Johnson added that when he saw "bigwigs of the subject" who were "lambasting into Bob" and telling him not to continue, "you had to say: 'Well, what's going on here? Can one man be right against this weight of authoritative opinion?"'
In 1971 Edwards' application for research support from the British government was turned down, in part because a committee reviewing his application thought it would be more prudent to perfect the method in nonhuman primates before jumping to humans.
And then there was Edwards' personality. Committee members wrote that they were uncomfortable with his "tendency to seek publicity in the press, television and so on."
Finally, the committee thought that the hospital where Edwards and Steptoe worked was insufficiently equipped.
The two men resorted to obtaining private funds and continued their work.
In a paper published a decade ago in Nature Medicine, Edwards explained that he first got the idea for human IVF when he was a Ph.D. student at Edinburgh University. He was working with mouse embryos and testing hormone preparations that induced female mice to ovulate. Years later, he asked gynecologists if they would give him ovarian tissue that they had removed from patients for other reasons. Edwards sought to induce the eggs in the tissue to mature. Then he would fertilize them and transfer them to infertile women to produce pregnancies.
"Some gynecologists approached about this project candidly responded that they thought the idea preposterous," Edwards wrote. But one, Dr. Molly Rose, who had delivered two of Edwards' five daughters, said she would do it.
The immature eggs, though, would not mature. Edwards had assumed it took 12 hours for the process; that was what another research group had said. He finally succeeded, he wrote in 1972, when, "after two disappointing years," he let the eggs grow for as long as 25 hours. Then, he wrote, "a joy unbounding," the eggs matured.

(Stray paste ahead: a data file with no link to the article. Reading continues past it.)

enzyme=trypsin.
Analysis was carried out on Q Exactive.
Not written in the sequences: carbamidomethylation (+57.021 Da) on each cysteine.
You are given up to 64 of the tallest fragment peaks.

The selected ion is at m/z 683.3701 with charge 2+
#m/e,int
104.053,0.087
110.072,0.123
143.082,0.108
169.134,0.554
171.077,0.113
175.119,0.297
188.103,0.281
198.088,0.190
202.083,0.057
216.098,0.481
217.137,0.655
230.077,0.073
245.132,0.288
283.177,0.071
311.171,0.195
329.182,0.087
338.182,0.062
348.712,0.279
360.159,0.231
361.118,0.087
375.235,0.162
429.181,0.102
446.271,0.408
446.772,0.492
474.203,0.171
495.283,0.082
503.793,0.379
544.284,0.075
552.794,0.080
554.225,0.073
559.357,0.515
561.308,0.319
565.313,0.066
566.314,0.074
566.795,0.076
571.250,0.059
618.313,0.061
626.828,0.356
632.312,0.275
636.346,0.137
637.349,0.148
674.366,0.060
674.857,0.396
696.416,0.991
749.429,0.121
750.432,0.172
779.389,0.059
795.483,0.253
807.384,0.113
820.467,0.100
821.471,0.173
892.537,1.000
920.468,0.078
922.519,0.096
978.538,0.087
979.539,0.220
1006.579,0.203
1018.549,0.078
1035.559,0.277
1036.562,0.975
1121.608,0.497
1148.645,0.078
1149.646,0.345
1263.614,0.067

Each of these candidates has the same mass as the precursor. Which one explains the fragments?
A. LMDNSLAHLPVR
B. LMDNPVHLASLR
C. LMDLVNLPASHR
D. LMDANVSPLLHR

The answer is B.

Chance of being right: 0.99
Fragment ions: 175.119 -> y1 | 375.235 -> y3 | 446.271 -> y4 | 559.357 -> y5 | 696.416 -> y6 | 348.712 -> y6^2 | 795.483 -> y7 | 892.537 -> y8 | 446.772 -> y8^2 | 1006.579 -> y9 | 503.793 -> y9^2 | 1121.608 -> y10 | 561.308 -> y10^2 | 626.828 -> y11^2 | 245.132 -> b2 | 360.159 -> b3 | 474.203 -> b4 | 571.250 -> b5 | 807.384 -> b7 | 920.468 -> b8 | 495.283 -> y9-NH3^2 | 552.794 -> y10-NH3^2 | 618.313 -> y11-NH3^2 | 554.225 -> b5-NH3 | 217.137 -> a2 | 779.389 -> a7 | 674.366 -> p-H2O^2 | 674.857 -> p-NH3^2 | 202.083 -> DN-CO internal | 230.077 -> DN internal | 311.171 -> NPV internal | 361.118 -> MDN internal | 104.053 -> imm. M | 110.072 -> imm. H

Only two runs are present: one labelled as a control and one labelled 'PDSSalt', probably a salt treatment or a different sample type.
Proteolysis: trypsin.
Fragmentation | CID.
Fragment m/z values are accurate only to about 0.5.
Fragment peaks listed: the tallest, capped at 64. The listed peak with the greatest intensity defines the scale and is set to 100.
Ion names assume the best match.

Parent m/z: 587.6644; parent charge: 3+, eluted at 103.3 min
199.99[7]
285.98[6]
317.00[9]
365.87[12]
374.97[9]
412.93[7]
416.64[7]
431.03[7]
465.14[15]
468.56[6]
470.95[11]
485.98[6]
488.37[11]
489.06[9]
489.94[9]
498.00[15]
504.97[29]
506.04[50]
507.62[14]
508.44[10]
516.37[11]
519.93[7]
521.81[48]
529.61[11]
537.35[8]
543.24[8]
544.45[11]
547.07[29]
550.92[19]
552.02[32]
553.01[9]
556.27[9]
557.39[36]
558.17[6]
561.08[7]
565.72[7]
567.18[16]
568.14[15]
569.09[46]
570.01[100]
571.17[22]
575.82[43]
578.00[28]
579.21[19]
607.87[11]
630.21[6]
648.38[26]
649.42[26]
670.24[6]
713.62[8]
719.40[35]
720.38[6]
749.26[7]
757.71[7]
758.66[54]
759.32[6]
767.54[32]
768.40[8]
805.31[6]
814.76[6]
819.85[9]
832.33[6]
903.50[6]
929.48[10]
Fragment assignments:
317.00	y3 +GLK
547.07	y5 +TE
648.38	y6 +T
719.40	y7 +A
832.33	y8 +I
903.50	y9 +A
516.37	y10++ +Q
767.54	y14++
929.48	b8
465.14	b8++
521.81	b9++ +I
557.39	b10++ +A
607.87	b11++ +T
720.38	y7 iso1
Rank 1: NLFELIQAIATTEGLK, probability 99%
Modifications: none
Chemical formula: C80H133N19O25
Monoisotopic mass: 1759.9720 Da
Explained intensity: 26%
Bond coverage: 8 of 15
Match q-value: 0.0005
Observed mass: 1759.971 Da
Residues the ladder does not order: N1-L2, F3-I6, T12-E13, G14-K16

What followed, however, was failure after failure to achieve the steps needed for an actual pregnancy.
The first hurdle was trying to get a human egg to be fertilized by human sperm in the lab. Edwards tried repeatedly for several years, to no avail. Meanwhile, Bavister, working next door to Edwards' lab, had developed a solution to nourish hamster sperm while he fertilized hamster eggs.
"One day," Bavister recalled, "Bob said, 'Barry, why don't we try your hamster medium with human eggs?"' It worked. Bavister said he could still recall his first glimpse of that fertilized human egg in the microscope. "It was unbelievable, like 'Eureka!"' he said.
The problem, it turned out, was that the solutions Edwards had been trying were too acidic. The hamster egg solution was slightly less acidic, which allowed sperm to burrow into the egg.
The next step was to get the embryos to start to grow and divide in a petri dish so that they could be transferred to a woman's uterus.
Many did not develop, and those that did did not survive long. Even after Edwards and Steptoe managed to get the eggs to grow to the point where they could be transferred, no pregnancies resulted. They made over 100 attempts, but no woman got pregnant, except one, who had an ectopic pregnancy, with the embryo in her fallopian tube instead of her uterus.